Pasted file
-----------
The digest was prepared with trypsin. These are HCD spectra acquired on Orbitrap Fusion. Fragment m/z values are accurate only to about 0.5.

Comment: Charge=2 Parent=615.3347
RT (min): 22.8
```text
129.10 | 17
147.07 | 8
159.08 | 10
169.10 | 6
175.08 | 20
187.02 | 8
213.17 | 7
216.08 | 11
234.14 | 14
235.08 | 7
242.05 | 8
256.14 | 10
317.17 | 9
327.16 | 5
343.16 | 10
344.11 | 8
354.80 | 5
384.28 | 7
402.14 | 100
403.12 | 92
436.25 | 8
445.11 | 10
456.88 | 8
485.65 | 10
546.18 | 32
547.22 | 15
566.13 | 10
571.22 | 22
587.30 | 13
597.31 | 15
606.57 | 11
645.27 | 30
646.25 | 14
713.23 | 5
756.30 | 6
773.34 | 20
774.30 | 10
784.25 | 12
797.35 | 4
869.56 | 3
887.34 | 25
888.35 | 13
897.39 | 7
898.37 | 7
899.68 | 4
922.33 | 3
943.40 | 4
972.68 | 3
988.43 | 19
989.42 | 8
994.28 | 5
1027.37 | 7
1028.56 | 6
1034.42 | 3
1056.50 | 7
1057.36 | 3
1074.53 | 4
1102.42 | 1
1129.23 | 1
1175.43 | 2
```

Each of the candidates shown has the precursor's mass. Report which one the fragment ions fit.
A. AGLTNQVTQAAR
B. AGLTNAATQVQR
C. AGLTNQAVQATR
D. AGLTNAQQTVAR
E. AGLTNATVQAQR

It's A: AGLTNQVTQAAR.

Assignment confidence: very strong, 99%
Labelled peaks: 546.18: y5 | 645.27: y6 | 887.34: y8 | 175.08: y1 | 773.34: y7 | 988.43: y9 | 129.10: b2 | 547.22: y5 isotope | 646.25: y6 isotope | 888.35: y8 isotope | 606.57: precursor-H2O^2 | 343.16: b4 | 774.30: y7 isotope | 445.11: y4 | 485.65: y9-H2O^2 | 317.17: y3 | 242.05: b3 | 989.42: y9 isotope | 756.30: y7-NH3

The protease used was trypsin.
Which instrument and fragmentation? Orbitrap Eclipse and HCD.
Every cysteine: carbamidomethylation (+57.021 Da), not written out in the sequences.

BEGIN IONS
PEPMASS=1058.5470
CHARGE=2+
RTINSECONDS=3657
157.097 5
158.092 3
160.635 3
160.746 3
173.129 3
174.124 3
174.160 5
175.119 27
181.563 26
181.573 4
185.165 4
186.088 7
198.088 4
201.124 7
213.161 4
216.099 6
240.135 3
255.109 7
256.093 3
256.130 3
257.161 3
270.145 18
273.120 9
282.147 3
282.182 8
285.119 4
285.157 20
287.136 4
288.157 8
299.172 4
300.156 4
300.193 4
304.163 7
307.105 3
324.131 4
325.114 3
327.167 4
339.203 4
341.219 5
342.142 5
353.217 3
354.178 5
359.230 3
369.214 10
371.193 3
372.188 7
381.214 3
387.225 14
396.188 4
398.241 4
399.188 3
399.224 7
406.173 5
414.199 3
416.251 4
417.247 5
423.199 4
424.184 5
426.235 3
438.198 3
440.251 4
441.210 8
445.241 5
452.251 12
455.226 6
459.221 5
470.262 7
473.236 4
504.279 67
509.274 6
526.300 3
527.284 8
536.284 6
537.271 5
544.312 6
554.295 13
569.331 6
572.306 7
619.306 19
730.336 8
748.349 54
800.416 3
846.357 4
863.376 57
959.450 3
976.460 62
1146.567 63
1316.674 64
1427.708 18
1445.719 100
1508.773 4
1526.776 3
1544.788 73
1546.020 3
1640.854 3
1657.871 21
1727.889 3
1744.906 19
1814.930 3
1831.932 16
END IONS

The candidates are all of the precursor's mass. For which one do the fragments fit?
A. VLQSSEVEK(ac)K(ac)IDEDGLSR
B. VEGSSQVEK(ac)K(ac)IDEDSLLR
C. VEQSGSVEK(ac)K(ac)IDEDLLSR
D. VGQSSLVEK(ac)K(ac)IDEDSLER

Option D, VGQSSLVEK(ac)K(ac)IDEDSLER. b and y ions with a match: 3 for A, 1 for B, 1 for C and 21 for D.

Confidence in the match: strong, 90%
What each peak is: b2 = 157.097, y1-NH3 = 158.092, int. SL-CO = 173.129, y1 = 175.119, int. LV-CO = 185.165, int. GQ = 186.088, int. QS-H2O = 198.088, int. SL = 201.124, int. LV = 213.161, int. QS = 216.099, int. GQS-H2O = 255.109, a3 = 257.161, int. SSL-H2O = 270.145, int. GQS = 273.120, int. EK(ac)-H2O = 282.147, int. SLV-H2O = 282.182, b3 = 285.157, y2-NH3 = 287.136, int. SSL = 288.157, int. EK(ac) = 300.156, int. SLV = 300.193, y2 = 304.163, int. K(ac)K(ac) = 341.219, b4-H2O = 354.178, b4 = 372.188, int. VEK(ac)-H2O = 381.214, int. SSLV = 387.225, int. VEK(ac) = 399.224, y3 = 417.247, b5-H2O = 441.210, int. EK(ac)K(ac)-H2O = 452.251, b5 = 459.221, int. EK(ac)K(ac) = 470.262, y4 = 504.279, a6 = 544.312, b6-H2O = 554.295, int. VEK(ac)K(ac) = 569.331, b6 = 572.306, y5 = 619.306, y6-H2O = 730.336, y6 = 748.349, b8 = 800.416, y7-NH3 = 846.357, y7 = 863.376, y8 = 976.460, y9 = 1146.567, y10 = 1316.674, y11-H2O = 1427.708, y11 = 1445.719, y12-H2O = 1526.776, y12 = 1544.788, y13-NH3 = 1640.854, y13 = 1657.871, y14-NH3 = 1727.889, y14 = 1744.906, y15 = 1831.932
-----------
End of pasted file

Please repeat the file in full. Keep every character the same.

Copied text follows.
The digest was prepared with trypsin. These are HCD spectra acquired on Orbitrap Fusion. Fragment m/z values are accurate only to about 0.5.

Comment: Charge=2 Parent=615.3347
RT (min): 22.8
```text
129.10 | 17
147.07 | 8
159.08 | 10
169.10 | 6
175.08 | 20
187.02 | 8
213.17 | 7
216.08 | 11
234.14 | 14
235.08 | 7
242.05 | 8
256.14 | 10
317.17 | 9
327.16 | 5
343.16 | 10
344.11 | 8
354.80 | 5
384.28 | 7
402.14 | 100
403.12 | 92
436.25 | 8
445.11 | 10
456.88 | 8
485.65 | 10
546.18 | 32
547.22 | 15
566.13 | 10
571.22 | 22
587.30 | 13
597.31 | 15
606.57 | 11
645.27 | 30
646.25 | 14
713.23 | 5
756.30 | 6
773.34 | 20
774.30 | 10
784.25 | 12
797.35 | 4
869.56 | 3
887.34 | 25
888.35 | 13
897.39 | 7
898.37 | 7
899.68 | 4
922.33 | 3
943.40 | 4
972.68 | 3
988.43 | 19
989.42 | 8
994.28 | 5
1027.37 | 7
1028.56 | 6
1034.42 | 3
1056.50 | 7
1057.36 | 3
1074.53 | 4
1102.42 | 1
1129.23 | 1
1175.43 | 2
```

Each of the candidates shown has the precursor's mass. Report which one the fragment ions fit.
A. AGLTNQVTQAAR
B. AGLTNAATQVQR
C. AGLTNQAVQATR
D. AGLTNAQQTVAR
E. AGLTNATVQAQR

It's A: AGLTNQVTQAAR.

Assignment confidence: very strong, 99%
Labelled peaks: 546.18: y5 | 645.27: y6 | 887.34: y8 | 175.08: y1 | 773.34: y7 | 988.43: y9 | 129.10: b2 | 547.22: y5 isotope | 646.25: y6 isotope | 888.35: y8 isotope | 606.57: precursor-H2O^2 | 343.16: b4 | 774.30: y7 isotope | 445.11: y4 | 485.65: y9-H2O^2 | 317.17: y3 | 242.05: b3 | 989.42: y9 isotope | 756.30: y7-NH3

The protease used was trypsin.
Which instrument and fragmentation? Orbitrap Eclipse and HCD.
Every cysteine: carbamidomethylation (+57.021 Da), not written out in the sequences.

BEGIN IONS
PEPMASS=1058.5470
CHARGE=2+
RTINSECONDS=3657
157.097 5
158.092 3
160.635 3
160.746 3
173.129 3
174.124 3
174.160 5
175.119 27
181.563 26
181.573 4
185.165 4
186.088 7
198.088 4
201.124 7
213.161 4
216.099 6
240.135 3
255.109 7
256.093 3
256.130 3
257.161 3
270.145 18
273.120 9
282.147 3
282.182 8
285.119 4
285.157 20
287.136 4
288.157 8
299.172 4
300.156 4
300.193 4
304.163 7
307.105 3
324.131 4
325.114 3
327.167 4
339.203 4
341.219 5
342.142 5
353.217 3
354.178 5
359.230 3
369.214 10
371.193 3
372.188 7
381.214 3
387.225 14
396.188 4
398.241 4
399.188 3
399.224 7
406.173 5
414.199 3
416.251 4
417.247 5
423.199 4
424.184 5
426.235 3
438.198 3
440.251 4
441.210 8
445.241 5
452.251 12
455.226 6
459.221 5
470.262 7
473.236 4
504.279 67
509.274 6
526.300 3
527.284 8
536.284 6
537.271 5
544.312 6
554.295 13
569.331 6
572.306 7
619.306 19
730.336 8
748.349 54
800.416 3
846.357 4
863.376 57
959.450 3
976.460 62
1146.567 63
1316.674 64
1427.708 18
1445.719 100
1508.773 4
1526.776 3
1544.788 73
1546.020 3
1640.854 3
1657.871 21
1727.889 3
1744.906 19
1814.930 3
1831.932 16
END IONS

The candidates are all of the precursor's mass. For which one do the fragments fit?
A. VLQSSEVEK(ac)K(ac)IDEDGLSR
B. VEGSSQVEK(ac)K(ac)IDEDSLLR
C. VEQSGSVEK(ac)K(ac)IDEDLLSR
D. VGQSSLVEK(ac)K(ac)IDEDSLER

Option D, VGQSSLVEK(ac)K(ac)IDEDSLER. b and y ions with a match: 3 for A, 1 for B, 1 for C and 21 for D.

Confidence in the match: strong, 90%
What each peak is: b2 = 157.097, y1-NH3 = 158.092, int. SL-CO = 173.129, y1 = 175.119, int. LV-CO = 185.165, int. GQ = 186.088, int. QS-H2O = 198.088, int. SL = 201.124, int. LV = 213.161, int. QS = 216.099, int. GQS-H2O = 255.109, a3 = 257.161, int. SSL-H2O = 270.145, int. GQS = 273.120, int. EK(ac)-H2O = 282.147, int. SLV-H2O = 282.182, b3 = 285.157, y2-NH3 = 287.136, int. SSL = 288.157, int. EK(ac) = 300.156, int. SLV = 300.193, y2 = 304.163, int. K(ac)K(ac) = 341.219, b4-H2O = 354.178, b4 = 372.188, int. VEK(ac)-H2O = 381.214, int. SSLV = 387.225, int. VEK(ac) = 399.224, y3 = 417.247, b5-H2O = 441.210, int. EK(ac)K(ac)-H2O = 452.251, b5 = 459.221, int. EK(ac)K(ac) = 470.262, y4 = 504.279, a6 = 544.312, b6-H2O = 554.295, int. VEK(ac)K(ac) = 569.331, b6 = 572.306, y5 = 619.306, y6-H2O = 730.336, y6 = 748.349, b8 = 800.416, y7-NH3 = 846.357, y7 = 863.376, y8 = 976.460, y9 = 1146.567, y10 = 1316.674, y11-H2O = 1427.708, y11 = 1445.719, y12-H2O = 1526.776, y12 = 1544.788, y13-NH3 = 1640.854, y13 = 1657.871, y14-NH3 = 1727.889, y14 = 1744.906, y15 = 1831.932